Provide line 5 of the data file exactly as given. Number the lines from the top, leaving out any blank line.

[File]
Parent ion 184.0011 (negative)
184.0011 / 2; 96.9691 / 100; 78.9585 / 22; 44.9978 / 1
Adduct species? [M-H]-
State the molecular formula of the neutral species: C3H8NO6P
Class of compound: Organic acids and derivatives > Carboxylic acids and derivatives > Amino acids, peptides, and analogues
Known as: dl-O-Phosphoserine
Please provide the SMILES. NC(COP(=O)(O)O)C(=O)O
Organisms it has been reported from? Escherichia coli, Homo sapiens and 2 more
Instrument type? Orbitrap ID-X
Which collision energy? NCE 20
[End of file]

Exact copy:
Class of compound: Organic acids and derivatives > Carboxylic acids and derivatives > Amino acids, peptides, and analogues